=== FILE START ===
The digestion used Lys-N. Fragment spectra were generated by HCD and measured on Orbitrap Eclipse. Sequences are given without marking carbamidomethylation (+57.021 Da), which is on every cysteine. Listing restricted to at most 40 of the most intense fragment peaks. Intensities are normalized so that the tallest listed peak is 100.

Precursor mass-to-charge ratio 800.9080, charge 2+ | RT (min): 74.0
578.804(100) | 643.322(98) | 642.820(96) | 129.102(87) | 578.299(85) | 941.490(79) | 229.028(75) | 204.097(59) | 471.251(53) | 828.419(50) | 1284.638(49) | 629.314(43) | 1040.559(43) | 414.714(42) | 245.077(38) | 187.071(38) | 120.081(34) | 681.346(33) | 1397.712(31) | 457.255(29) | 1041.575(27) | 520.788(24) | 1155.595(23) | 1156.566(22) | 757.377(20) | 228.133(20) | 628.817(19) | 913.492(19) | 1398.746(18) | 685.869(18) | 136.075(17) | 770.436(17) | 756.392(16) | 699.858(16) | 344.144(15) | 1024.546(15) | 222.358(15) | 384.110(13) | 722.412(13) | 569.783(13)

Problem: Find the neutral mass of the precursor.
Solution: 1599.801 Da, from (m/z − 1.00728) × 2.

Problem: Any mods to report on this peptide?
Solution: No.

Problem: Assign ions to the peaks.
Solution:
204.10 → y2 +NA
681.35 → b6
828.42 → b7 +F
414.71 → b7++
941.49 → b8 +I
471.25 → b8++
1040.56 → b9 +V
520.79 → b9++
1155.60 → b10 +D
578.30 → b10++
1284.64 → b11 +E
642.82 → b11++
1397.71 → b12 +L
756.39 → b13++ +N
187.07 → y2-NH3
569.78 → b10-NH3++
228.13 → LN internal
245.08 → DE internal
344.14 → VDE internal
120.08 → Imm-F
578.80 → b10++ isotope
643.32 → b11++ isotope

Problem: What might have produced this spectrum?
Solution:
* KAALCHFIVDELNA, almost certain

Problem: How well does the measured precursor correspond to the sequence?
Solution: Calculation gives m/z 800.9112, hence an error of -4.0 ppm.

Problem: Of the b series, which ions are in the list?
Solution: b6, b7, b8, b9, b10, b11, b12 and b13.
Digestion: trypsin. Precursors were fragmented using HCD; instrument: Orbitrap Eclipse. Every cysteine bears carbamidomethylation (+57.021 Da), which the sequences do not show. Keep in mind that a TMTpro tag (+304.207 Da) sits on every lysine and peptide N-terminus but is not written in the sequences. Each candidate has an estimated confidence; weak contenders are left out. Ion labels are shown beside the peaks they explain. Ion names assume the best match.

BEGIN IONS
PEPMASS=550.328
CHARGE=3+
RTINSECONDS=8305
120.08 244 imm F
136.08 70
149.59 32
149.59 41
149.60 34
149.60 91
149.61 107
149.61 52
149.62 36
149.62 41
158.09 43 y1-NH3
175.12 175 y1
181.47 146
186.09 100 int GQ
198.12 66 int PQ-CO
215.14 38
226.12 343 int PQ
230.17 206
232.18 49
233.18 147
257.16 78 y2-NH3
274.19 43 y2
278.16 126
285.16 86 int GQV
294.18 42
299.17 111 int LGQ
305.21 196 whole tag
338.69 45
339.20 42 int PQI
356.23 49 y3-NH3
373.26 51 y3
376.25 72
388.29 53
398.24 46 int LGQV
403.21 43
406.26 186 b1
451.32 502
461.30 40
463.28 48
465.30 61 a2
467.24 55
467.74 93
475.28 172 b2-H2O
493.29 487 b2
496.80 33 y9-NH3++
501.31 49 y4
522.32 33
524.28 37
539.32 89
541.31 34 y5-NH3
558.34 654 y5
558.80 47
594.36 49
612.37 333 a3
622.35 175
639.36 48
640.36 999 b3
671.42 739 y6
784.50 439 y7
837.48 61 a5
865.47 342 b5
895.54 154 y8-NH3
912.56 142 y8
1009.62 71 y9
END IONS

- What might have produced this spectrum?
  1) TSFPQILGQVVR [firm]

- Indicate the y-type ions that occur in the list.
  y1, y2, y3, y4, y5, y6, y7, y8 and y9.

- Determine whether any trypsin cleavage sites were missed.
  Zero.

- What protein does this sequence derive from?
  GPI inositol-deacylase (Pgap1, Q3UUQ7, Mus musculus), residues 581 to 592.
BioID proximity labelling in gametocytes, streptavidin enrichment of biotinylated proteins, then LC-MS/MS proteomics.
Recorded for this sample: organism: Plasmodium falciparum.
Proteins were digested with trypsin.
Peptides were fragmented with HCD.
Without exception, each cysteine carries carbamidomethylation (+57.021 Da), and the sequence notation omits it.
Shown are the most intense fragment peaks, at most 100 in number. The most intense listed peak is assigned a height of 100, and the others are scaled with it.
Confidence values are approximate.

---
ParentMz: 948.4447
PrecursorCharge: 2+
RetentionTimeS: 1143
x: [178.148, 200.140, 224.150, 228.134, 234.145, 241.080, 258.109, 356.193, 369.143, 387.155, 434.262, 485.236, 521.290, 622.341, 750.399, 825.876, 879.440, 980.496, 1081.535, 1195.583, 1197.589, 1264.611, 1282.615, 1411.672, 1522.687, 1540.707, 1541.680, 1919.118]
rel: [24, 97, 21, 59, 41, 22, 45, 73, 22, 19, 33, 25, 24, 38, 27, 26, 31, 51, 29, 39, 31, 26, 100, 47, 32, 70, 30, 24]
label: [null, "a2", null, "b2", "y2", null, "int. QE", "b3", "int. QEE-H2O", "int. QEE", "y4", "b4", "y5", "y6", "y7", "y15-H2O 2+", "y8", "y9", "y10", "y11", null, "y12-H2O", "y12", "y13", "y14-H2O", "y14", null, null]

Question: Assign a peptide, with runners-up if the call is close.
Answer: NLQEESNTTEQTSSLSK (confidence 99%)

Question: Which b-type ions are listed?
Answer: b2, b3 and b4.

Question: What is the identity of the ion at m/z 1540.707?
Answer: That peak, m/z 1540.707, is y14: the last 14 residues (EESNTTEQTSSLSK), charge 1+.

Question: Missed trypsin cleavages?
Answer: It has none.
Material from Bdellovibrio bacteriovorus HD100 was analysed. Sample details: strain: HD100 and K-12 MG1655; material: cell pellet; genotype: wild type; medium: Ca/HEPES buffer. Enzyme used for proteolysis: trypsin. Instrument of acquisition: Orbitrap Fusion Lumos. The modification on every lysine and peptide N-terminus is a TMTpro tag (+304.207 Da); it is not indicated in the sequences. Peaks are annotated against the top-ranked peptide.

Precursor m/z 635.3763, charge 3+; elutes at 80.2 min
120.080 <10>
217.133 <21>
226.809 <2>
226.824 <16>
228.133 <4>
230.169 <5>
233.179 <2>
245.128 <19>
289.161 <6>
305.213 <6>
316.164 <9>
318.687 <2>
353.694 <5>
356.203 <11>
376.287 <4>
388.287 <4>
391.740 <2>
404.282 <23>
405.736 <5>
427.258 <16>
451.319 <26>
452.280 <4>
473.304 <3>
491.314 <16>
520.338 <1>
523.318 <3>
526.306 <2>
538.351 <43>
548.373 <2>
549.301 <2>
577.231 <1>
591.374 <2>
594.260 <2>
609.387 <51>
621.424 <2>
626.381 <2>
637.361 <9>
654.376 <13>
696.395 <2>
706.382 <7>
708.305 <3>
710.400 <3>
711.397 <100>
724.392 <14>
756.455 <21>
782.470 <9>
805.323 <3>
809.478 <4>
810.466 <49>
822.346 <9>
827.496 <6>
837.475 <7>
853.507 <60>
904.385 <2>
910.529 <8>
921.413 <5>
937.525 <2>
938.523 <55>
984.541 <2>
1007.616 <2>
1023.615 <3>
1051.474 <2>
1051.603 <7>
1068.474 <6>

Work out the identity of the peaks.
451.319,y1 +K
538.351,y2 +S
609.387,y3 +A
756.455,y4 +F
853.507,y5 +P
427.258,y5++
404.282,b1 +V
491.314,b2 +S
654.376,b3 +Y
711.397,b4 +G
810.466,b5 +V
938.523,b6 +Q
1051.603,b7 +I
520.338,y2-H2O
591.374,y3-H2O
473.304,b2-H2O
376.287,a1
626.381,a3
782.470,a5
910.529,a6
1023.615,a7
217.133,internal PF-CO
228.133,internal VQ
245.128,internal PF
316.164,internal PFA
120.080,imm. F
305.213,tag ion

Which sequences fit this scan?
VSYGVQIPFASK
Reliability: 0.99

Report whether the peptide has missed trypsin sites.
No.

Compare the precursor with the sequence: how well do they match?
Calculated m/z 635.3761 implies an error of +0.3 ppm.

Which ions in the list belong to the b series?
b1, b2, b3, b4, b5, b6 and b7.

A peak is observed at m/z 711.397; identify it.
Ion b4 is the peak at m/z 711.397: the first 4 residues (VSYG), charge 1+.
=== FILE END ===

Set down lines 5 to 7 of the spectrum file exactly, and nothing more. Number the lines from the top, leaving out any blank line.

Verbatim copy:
Solution: 1599.801 Da, from (m/z − 1.00728) × 2.

Problem: Any mods to report on this peptide?
Solution: No.